Published on March 8, 2014
Pulp Protection Dr. Hakan ÇOLAK DDS, PhD Department of Restorative Dentistry Ishık University School of Dentistry
INTRODUCTION • By definition, pulp is a soft tissue of mesenchymal origin residing within the pulp chamber and root canals of teeth.
PULPAL IRRITANTS • Various pulpal irritants can be : – Bacterial irritants • • • • Caries Accidental exposure Fracture Percolation (filtration of a liquid through a porous substance) around a restoration • Extension of infection from gingival sulcus • Periodontal pocket and abscess
SEM of the interproximal surface of an amalgam restoration showing a marginal gap between the amalgam (A) and the tooth (T) at cervical margin. Photo by Dr. Jorge Perdigao.
Bacteria from caries resulting in pulpal irritation
PULPAL IRRITANTS (con’t) • Traumatic – Acute trauma like fracture, luxation or avulsion of tooth – Chronic trauma including parafunctional habits like bruxism • Idiopathic – Aging – Resorption: Internal or external.
PULPAL IRRITANTS (con’t) • Iatrogenic: Various iatrogenic causes of pulpal damage can be: – Thermal changes generated by cutting procedures, during restorative procedures, bleaching of enamel, microleakage occurring along the restorations,electrosurgical procedures, laser beam, etc. can cause severe damage to the pulp – Orthodontic movement – Periodontal curettage – Periapical curettage – Use of chemicals like temporary and permanent fillings, liners and bases and use of desiccants such as alcohol.
EFFECT OF DENTAL CARIES ON PULP • Dental caries is the most common route for causing irritation to the pulp • The following defense reactions take place in a carious tooth to protect the pulp • Formation of reparative dentin – Dentinal sclerosis, i.e. reduction in permeability of dentin by narrowing of dentinal tubules – Inflammatory and immunological reactions.
The rate of reparative dentin formation is related to rate of carious attack More reparative dentin is formed in response to slow chronic caries than acute caries.
Caries in the infundibulum of the second upper premolar tooth in the horse C = cement (light brown), D1 = primary dentin (white/yellowish), D2 = secondary dentin overlying pulp horn (dark brown). * = enamel (visible as a winding ridge). I = infundibulum, (A cone shaped invagination from the occlusal surface of the tooth. The invagination is lined with enamel and filled with cementum (C) to different degrees).8 Lundström et al. Acta Veterinaria Scandinavica 2007 49:10 doi:10.1186/1751-0147-49-10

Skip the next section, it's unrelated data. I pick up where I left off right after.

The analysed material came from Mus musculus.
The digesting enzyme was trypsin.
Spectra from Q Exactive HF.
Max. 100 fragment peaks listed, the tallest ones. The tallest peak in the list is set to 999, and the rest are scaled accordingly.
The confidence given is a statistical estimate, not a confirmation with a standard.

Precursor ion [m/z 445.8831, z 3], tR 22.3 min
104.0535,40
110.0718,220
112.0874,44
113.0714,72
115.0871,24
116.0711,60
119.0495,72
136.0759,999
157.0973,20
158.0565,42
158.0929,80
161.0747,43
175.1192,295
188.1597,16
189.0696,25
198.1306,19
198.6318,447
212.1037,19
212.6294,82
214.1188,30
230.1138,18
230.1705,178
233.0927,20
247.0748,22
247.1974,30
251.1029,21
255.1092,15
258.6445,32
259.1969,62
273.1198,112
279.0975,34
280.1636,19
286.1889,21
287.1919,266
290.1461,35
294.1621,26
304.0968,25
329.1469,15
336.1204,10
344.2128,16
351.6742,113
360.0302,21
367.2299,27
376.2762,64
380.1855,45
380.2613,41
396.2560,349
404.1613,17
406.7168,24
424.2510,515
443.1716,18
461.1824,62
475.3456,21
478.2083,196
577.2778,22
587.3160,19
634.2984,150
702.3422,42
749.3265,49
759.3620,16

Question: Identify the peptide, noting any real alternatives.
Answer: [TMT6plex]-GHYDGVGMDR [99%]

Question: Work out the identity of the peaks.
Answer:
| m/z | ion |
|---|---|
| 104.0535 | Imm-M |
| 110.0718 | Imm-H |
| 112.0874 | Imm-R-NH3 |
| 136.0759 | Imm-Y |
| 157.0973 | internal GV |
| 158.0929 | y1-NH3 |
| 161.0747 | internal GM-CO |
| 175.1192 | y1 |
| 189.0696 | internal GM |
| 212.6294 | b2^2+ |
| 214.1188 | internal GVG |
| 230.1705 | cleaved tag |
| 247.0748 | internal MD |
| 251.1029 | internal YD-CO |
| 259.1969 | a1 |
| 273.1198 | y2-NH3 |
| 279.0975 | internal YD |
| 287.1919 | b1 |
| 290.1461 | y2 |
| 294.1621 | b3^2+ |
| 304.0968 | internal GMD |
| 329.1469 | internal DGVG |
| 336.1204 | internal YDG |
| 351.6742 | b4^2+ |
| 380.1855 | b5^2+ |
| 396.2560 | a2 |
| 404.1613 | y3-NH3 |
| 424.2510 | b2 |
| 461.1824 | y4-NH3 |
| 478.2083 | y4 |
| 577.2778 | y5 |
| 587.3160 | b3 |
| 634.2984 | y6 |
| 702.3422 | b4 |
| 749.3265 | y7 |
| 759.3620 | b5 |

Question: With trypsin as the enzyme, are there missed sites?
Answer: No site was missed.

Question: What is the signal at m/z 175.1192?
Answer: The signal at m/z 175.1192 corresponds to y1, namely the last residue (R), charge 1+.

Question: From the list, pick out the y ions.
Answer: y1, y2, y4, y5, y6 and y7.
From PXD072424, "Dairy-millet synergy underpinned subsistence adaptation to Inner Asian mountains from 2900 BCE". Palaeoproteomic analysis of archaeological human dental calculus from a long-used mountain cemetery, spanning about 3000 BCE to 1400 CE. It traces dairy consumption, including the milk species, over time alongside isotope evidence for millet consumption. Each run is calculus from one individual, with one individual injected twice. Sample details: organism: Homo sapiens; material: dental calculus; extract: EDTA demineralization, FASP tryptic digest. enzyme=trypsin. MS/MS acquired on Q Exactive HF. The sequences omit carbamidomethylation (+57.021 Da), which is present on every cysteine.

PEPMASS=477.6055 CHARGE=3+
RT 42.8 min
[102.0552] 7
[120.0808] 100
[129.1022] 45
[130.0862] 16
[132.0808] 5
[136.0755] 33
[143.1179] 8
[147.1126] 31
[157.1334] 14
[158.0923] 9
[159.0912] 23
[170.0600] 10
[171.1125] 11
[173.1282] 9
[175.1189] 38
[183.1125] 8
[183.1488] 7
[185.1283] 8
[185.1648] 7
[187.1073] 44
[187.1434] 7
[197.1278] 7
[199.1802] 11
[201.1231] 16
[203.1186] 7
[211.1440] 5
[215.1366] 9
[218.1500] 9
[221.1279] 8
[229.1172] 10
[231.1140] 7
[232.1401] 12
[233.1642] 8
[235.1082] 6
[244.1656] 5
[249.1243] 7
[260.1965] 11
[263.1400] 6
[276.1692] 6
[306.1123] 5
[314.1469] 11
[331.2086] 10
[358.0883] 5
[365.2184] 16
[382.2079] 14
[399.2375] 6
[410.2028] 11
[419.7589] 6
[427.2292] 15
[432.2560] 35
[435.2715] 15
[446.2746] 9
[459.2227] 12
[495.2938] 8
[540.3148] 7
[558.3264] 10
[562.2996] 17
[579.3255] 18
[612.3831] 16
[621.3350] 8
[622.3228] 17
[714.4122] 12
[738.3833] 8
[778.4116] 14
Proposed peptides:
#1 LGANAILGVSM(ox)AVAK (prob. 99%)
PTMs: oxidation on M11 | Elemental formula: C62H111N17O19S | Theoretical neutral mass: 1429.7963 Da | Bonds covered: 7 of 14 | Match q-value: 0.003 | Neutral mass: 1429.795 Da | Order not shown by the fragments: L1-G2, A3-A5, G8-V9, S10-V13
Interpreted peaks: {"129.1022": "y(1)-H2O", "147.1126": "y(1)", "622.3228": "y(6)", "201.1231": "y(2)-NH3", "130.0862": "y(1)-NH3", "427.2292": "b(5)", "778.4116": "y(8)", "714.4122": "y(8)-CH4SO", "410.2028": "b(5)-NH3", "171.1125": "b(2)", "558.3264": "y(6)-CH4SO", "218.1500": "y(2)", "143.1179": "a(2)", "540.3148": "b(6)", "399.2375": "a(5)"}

Dark Sclerotic Dentin
Minimal mesial caries, picked up well on radiograph
EFFECT OF TOOTH PREPARATION ON PULP • Factors affecting response of pulp to tooth preparation – Pressure – Heat – Vibration – Remaining dentin thickness – Speed – Nature of cutting instruments
EFFECT OF TOOTH PREPARATION ON PULP • Pressure – The pressure of instrumentation on exposed dentin characteristically causes the aspiration of the nuclei of the odontoblasts or the entire odontoblasts themselves or nerve endings from pulp tissues into the dentinal tubules. – This will obviously stimulate odontoblasts, disturb their metabolism and may lead to their complete degeneration and disintegration. – This can occur by excessive pressure of hand or rotary instruments, especially in decreased effective depths.
The effects of repetitive hydrostatic pressure stimulation of dentine on the structure of dentine and pulp
EFFECT OF TOOTH PREPARATION ON PULP • Heat Production – RPM • more the RPM more is the heat production. • In deep penetrations of dentin without using coolants, e.g. pin holes, the cutting speed must not exceed 3,000 rpm – Pressure • It is directly proportional to heat generation. • Whenever, the RPMs are increased, pressure must be correspondingly reduced
EFFECT OF TOOTH PREPARATION ON PULP • Heat Production (con’t) – Surface area of contact: • It is related to the size and shape of the revolving tool. • The more the contact between the tooth structure and revolving tool, the more is the heat generation
EFFECT OF TOOTH PREPARATION ON PULP • Vibration – can create microcracks in enamel and dentin. • Remaining Dentin Thickness
EFFECT OF TOOTH PREPARATION ON PULP • Nature of Cutting Instrument – Use of worn off and dull instruments should be avoided. – Damaged cutting edges cause vibration and reduced cutting efficiency. – Use of dull instruments encourages the dentist to use excessive operating pressure, which results in increased temperature. This can result in thermal injury to pulp.